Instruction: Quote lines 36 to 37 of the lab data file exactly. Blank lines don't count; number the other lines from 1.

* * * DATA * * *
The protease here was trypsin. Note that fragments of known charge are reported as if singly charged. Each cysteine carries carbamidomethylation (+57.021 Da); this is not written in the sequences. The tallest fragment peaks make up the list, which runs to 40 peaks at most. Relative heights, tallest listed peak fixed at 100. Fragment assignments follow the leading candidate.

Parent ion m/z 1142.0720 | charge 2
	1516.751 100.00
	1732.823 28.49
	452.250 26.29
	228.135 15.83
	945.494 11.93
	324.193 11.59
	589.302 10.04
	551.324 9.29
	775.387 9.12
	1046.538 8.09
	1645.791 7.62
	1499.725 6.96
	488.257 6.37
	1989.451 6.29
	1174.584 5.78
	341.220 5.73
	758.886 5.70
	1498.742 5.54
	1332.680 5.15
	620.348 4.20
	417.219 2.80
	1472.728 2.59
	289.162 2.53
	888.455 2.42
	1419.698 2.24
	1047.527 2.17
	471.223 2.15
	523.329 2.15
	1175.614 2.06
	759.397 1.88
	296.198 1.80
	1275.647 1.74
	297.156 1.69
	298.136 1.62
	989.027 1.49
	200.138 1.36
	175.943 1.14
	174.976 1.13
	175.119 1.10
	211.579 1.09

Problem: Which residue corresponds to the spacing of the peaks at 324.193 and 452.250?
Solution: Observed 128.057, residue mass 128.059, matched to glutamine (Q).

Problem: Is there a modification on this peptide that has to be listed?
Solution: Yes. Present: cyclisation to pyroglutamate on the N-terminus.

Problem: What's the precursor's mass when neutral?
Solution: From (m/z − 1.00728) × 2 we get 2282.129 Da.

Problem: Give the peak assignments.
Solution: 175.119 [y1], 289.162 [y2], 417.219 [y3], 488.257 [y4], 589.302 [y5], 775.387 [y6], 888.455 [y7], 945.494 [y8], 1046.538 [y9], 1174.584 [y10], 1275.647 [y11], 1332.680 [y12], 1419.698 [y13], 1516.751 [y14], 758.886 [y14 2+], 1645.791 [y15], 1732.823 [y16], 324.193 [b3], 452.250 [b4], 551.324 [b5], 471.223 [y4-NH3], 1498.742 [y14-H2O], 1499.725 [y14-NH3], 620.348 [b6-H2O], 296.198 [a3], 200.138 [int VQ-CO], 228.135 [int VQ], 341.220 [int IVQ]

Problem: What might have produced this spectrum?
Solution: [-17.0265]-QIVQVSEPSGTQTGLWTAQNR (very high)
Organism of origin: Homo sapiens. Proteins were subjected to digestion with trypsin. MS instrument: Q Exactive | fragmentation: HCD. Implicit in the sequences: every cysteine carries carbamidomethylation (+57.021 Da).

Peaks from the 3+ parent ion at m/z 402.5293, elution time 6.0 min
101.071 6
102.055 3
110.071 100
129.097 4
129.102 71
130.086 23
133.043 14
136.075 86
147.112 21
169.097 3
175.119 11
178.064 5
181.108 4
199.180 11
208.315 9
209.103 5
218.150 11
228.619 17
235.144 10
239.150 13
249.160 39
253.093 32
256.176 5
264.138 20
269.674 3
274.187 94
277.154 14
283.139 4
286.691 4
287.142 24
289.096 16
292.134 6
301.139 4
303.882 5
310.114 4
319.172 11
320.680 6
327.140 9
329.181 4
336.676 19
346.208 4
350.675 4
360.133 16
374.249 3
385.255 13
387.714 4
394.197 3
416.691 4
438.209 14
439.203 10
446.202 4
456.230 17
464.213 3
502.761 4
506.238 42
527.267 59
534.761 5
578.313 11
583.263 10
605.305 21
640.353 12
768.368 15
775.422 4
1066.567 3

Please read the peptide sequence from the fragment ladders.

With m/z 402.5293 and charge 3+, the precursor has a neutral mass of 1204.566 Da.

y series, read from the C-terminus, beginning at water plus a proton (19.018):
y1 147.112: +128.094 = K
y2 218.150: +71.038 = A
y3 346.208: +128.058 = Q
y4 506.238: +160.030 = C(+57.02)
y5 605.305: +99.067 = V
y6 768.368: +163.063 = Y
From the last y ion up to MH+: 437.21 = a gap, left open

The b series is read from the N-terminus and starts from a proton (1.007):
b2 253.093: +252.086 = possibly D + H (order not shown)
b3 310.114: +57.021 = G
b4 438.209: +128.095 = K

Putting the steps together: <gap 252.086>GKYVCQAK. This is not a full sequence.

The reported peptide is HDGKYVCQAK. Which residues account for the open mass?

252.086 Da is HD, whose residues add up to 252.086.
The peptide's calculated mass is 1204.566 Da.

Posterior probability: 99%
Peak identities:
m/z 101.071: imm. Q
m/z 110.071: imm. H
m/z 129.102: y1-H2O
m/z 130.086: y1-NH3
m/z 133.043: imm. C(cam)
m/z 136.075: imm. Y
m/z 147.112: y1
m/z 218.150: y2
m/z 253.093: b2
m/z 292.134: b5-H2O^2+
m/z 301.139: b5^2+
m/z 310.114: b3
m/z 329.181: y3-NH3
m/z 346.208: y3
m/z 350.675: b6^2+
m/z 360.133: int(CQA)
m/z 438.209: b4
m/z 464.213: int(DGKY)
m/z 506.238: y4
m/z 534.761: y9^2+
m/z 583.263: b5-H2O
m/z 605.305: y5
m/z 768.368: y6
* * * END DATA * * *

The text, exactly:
	298.136 1.62
	989.027 1.49